Believing in yourself and your ability to control important aspects of your life may protect your health, according to a new report in the journal Women & Health.
Researcher Nicole Etherington, from the University of Western Ontario, investigated the links between social status, psychosocial resources and robust health in a sample of 869 women, using information from the U.S. Panel Study of Income Dynamics. The data gathered for the study allowed Etherington to compare the health of black women and white women at several levels of academic achievement and socioeconomic status.
Her results confirm what many other studies of black women’s health have found: Disparities in the health status of black and white Americans persist even among blacks with better access to health care, higher levels of income and education.
Etherington found that as income and education levels improved in black women, they gained intrapersonal rewards such as higher self-esteem and self-efficacy, but they did not experience the degree of health benefits that economic and social advancement brought to white women.
Closing the Gap
The study did reveal that black women who reported high levels of self-efficacy and self-esteem were more likely than black women with less self-esteem to be in better health. High self-esteem did not erase the black-white disparity, but it appears to have made a difference in the health of the black women studied.
Etherington’s research is not the first to identify a connection between strong self-esteem and better health. Some studies have found that black women and men have better health when they not only have strong self-esteem, but also a strong racial identity. Additional research from the University of Michigan also reported a link between good health and self-esteem in African Americans.
Strengthening Your Self-Esteem
Protecting and shoring up your self-esteem also hold benefits for healthy aging, achievement and getting the most out of life, so here are a few suggestions to help you feel good about yourself in good times and bad.
▪ Be your own best friend. No one is perfect, but remember that each person is valuable and has unique gifts. Do not engage in negative self-talk such as “I never do anything right,” or “no one will ever love me.” Focus on the positive aspects of your personality and your life. Develop your own list of positive affirmations, highlighting your best traits — your amazing skill at math, your heart-stopping brown eyes, your lovely singing voice — and post them where you can see them each day.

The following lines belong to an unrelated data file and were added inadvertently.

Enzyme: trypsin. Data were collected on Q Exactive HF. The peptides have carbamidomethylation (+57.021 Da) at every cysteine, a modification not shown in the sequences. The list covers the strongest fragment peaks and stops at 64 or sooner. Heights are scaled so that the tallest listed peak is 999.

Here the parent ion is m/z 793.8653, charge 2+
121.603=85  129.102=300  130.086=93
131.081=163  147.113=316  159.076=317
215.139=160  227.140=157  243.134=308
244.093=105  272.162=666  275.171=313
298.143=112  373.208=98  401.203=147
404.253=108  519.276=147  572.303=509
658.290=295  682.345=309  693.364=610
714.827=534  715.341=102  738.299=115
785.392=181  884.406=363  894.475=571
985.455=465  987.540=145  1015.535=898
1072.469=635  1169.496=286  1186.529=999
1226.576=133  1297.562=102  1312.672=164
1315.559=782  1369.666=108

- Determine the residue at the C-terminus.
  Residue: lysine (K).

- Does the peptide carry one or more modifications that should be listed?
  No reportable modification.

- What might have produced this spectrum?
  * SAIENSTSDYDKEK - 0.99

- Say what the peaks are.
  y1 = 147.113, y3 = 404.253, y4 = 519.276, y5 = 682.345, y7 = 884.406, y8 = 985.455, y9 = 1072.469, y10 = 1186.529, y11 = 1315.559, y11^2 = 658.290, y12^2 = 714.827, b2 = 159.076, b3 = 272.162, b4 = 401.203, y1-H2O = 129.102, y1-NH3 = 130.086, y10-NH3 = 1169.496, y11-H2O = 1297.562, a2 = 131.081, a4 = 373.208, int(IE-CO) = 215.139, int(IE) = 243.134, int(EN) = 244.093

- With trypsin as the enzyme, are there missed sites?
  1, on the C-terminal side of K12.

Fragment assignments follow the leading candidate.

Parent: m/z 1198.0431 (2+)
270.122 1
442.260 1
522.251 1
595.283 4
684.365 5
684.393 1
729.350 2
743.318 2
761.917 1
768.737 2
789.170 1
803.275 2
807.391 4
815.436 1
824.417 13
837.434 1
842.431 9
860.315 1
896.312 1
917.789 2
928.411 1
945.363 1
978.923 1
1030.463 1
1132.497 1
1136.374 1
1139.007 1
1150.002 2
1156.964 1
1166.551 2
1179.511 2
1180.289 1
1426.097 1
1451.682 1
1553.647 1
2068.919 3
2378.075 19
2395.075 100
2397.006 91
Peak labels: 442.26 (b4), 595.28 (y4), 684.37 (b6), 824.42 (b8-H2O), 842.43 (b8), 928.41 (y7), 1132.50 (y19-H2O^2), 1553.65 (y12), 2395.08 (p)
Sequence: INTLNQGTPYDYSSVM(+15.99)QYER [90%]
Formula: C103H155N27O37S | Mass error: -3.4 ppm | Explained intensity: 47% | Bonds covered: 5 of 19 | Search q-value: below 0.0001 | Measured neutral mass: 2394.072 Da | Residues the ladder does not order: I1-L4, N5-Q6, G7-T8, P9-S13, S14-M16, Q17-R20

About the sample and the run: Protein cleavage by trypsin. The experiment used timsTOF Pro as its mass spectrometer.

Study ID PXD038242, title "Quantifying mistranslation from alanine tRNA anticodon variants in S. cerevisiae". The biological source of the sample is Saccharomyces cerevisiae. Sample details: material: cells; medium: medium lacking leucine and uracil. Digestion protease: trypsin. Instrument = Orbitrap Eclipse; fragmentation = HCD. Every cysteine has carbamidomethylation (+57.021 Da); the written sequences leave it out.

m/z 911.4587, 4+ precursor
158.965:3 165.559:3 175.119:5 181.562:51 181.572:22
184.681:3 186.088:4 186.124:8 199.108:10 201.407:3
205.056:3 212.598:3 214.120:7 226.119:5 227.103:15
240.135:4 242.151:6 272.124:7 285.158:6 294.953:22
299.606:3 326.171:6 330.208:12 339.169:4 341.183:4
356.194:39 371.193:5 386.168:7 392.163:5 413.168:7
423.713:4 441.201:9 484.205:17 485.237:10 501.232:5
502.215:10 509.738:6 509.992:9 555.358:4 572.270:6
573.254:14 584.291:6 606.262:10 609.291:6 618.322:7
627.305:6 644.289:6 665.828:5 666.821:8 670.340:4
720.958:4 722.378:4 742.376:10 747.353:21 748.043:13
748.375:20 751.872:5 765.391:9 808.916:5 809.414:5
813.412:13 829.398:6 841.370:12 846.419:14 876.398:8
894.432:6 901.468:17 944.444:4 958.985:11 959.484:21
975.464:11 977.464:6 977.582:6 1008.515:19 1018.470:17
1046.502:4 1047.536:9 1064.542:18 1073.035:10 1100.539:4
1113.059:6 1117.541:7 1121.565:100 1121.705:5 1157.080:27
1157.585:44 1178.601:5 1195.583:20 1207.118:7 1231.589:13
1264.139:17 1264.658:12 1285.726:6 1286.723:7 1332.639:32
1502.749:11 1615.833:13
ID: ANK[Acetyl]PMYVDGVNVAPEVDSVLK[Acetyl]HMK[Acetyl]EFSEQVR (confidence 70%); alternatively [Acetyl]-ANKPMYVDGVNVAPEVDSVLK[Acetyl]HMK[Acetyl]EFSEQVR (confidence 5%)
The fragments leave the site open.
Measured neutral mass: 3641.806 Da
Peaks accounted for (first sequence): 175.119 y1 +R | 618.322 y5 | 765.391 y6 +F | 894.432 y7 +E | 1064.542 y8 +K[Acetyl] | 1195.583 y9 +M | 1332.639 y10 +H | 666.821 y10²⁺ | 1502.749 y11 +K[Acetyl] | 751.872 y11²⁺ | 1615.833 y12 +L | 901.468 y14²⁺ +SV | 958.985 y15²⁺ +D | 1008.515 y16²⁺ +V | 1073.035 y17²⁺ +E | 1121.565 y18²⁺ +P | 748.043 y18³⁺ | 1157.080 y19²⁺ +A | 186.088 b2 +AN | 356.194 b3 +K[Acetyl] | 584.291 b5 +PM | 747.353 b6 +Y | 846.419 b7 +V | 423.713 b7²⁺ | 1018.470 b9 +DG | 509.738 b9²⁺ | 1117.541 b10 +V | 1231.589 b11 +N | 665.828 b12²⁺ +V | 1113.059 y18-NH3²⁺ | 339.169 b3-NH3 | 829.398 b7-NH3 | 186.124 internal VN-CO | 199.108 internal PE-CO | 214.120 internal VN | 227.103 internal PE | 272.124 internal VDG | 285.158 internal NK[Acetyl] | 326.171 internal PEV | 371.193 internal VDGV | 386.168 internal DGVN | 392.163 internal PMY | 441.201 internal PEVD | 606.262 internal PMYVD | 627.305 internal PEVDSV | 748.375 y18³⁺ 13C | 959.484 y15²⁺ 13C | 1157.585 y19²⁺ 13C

▪ Troubleshoot challenging situations. Take some time to identify situations or people that seem to harm your self-esteem. Make a list and leave room to jot down your thoughts about each issue.
Think about your approach to each circumstance. Work to adapt positive beliefs about difficult scenarios. If you are being abused at work, for example, do not focus on feeling trapped; concentrate on your skills and ability to find a more supportive way to earn your living. Hold onto encouraging rather than negative thoughts, and set positive goals to blunt the impact of such events on your self-esteem.
If your problem is a particularly toxic person or relationship, it may be time to confront the person and demand better behavior or remove them from your life.
▪ Work toward balance. Avoid “all or nothing” thinking. Taking a black and white view of situations can often leave you feeling powerless and depressed. Step back from your thoughts, and try to see all sides of a scenario and possible solutions. Free yourself from unnecessarily negative interpretations of other people’s actions.
▪ Invest in looking good. Go easy on your budget, but dress well and stay well groomed. Do not succumb to ridiculous and discriminatory European standards of beauty, select styles (such as gorgeous, natural hair or African dress) and colors that make you feel comfortable and positive about yourself and your best features.
▪ Take care of yourself. If you do not work out, establish a plan and begin. Trim the fat from your diet, and emphasize healthy foods. Take stock of your checkups, and make appointments to see your doctor, dentist and vision specialist on a regular basis.
Make yourself your No. 1 priority. The payoff will be better health and a more fulfilling life.